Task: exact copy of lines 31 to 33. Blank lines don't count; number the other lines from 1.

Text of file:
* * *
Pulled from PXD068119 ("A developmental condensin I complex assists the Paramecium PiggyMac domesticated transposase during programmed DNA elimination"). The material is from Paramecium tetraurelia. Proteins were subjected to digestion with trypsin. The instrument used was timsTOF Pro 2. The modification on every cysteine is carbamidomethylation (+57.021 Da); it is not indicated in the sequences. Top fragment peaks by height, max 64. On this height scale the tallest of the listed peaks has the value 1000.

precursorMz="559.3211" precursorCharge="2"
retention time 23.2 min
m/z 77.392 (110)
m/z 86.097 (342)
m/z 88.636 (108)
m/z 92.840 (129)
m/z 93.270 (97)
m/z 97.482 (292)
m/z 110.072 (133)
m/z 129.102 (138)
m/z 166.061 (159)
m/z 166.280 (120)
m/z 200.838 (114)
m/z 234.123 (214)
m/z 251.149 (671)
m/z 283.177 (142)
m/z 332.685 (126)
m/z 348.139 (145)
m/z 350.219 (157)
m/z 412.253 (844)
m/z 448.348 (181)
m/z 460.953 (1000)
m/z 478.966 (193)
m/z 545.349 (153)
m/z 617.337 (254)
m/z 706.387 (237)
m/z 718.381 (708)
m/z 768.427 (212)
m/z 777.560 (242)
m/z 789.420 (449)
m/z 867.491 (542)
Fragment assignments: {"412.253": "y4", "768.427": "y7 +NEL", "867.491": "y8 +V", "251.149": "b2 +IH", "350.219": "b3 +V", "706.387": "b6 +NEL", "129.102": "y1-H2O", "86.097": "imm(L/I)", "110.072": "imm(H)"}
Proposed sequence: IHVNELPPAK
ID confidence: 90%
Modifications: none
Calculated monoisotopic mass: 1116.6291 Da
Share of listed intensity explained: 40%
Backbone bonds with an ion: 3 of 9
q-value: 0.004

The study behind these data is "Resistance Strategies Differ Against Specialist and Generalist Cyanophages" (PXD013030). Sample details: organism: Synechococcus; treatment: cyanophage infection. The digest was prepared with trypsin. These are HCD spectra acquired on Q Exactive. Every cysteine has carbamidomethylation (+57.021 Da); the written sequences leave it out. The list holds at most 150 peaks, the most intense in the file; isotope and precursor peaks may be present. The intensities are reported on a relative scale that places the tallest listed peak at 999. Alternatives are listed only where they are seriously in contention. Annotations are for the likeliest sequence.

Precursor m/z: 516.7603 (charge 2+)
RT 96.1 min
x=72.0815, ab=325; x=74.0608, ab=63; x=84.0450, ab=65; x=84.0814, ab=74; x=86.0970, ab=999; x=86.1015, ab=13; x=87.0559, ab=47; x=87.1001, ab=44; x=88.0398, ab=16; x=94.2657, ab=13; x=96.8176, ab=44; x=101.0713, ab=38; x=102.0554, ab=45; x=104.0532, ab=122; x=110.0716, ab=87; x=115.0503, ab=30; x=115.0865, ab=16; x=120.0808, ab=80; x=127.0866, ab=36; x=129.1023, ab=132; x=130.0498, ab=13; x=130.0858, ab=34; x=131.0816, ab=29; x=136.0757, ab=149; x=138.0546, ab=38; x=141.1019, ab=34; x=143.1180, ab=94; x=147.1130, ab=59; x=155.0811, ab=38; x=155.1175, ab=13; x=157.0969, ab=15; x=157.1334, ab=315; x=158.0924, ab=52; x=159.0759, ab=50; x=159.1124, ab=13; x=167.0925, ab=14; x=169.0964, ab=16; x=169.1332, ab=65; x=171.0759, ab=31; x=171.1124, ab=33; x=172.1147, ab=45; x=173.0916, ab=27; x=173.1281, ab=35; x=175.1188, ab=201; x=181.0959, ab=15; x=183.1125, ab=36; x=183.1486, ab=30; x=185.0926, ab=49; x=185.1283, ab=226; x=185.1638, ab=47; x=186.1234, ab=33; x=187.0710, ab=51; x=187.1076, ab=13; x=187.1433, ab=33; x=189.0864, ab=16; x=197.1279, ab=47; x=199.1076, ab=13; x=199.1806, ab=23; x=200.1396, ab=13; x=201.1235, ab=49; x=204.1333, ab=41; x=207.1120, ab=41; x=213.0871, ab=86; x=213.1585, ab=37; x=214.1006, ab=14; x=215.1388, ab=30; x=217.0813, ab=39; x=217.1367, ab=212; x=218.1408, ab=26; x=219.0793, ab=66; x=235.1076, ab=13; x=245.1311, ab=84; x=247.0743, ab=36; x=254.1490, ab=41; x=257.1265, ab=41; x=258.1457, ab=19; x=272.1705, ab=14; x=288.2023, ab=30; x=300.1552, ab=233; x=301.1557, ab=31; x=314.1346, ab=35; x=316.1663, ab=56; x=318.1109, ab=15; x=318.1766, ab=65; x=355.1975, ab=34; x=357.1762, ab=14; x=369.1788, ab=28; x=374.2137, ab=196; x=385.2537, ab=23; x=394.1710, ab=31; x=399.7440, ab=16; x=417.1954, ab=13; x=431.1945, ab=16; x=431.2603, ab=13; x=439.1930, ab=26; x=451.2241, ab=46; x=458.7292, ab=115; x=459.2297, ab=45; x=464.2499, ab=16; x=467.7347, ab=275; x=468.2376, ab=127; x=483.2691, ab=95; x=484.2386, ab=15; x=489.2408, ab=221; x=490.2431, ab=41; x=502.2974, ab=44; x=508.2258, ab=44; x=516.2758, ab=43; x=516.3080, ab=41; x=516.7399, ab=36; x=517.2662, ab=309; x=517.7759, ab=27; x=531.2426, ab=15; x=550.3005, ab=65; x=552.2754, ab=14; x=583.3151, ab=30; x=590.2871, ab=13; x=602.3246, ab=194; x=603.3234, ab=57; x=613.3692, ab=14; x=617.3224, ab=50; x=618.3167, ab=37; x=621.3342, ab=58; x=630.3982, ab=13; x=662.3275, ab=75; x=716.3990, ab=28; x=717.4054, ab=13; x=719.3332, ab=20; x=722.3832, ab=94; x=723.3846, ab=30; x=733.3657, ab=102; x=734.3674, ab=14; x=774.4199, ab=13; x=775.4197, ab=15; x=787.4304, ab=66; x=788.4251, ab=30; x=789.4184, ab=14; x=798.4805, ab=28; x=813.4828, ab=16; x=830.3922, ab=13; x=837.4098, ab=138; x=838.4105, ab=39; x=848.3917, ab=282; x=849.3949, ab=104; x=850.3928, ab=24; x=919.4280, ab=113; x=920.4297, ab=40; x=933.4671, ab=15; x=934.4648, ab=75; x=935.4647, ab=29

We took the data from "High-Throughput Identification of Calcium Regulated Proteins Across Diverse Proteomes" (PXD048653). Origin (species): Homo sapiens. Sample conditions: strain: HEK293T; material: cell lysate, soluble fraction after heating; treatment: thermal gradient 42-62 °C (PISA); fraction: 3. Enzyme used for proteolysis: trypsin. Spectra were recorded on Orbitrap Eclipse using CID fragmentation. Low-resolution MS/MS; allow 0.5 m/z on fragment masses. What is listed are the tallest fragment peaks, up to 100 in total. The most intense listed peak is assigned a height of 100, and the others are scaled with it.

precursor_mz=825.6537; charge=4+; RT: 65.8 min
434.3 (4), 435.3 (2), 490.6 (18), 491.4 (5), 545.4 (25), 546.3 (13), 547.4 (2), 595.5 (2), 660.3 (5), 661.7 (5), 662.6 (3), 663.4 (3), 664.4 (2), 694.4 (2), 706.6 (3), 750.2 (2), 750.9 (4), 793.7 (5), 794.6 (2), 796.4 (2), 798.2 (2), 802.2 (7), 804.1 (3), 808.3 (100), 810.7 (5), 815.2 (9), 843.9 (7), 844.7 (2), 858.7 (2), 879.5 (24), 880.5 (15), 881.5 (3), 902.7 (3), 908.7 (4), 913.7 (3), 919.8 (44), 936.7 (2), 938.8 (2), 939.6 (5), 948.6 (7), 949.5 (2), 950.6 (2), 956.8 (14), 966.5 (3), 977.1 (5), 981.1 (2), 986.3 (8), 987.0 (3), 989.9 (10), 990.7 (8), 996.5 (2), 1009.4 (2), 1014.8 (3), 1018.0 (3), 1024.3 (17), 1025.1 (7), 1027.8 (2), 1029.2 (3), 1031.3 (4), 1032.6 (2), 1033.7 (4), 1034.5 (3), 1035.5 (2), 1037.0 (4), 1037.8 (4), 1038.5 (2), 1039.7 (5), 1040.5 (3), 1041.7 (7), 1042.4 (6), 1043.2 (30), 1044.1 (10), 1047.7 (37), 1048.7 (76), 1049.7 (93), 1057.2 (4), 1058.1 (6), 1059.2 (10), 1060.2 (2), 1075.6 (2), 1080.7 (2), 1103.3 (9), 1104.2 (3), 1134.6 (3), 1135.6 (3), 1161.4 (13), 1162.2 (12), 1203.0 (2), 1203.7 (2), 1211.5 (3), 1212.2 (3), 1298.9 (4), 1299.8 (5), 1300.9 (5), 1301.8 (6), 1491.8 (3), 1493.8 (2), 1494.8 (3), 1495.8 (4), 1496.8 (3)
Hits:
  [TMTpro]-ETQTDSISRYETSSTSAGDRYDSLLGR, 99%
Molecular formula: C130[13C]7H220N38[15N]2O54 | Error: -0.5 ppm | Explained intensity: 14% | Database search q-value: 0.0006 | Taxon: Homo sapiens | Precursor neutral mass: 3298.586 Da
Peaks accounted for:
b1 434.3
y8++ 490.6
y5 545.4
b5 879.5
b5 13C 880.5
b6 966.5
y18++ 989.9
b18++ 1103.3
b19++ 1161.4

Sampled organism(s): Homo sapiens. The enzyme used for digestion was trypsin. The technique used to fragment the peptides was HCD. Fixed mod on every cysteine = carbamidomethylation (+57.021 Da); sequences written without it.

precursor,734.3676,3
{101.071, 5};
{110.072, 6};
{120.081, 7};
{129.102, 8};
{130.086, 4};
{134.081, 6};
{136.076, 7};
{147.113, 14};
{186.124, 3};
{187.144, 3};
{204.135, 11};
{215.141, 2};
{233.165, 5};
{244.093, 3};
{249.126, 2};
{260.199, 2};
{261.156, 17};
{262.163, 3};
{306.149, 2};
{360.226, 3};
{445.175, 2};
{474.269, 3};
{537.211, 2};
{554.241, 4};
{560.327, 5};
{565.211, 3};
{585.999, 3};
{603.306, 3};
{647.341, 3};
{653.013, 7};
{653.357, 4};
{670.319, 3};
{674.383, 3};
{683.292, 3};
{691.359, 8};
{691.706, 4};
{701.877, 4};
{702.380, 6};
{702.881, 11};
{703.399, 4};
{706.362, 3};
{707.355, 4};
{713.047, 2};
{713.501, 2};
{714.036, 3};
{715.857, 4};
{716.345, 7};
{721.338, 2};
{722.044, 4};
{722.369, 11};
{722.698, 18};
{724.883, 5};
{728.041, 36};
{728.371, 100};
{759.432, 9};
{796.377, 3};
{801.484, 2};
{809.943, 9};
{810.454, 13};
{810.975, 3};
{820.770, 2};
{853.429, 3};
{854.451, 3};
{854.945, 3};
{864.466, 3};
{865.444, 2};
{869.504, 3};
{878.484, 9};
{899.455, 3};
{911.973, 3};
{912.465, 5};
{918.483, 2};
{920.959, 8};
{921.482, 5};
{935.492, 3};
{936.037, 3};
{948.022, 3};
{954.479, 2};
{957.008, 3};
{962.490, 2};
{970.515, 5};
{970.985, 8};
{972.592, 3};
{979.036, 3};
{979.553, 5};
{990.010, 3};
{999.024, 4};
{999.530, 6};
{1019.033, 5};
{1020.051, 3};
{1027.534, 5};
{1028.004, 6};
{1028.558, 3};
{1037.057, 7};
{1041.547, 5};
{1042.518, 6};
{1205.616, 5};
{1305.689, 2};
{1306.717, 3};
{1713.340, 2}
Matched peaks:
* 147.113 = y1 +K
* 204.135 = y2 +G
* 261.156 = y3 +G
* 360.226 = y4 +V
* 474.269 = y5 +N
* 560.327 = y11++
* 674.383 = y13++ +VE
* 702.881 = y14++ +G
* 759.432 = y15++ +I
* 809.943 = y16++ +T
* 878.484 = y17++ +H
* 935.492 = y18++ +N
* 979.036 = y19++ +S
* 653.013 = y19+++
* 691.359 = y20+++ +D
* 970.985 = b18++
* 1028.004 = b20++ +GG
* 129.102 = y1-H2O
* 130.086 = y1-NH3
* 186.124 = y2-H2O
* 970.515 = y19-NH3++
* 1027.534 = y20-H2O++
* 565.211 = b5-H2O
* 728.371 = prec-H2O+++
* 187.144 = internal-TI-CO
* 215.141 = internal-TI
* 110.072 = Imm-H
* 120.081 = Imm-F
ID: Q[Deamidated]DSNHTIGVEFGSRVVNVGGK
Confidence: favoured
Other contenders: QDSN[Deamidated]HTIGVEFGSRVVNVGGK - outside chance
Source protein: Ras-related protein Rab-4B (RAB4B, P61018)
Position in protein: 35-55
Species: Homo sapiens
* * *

m/z 789.420 (449)
m/z 867.491 (542)
Fragment assignments: {"412.253": "y4", "768.427": "y7 +NEL", "867.491": "y8 +V", "251.149": "b2 +IH", "350.219": "b3 +V", "706.387": "b6 +NEL", "129.102": "y1-H2O", "86.097": "imm(L/I)", "110.072": "imm(H)"}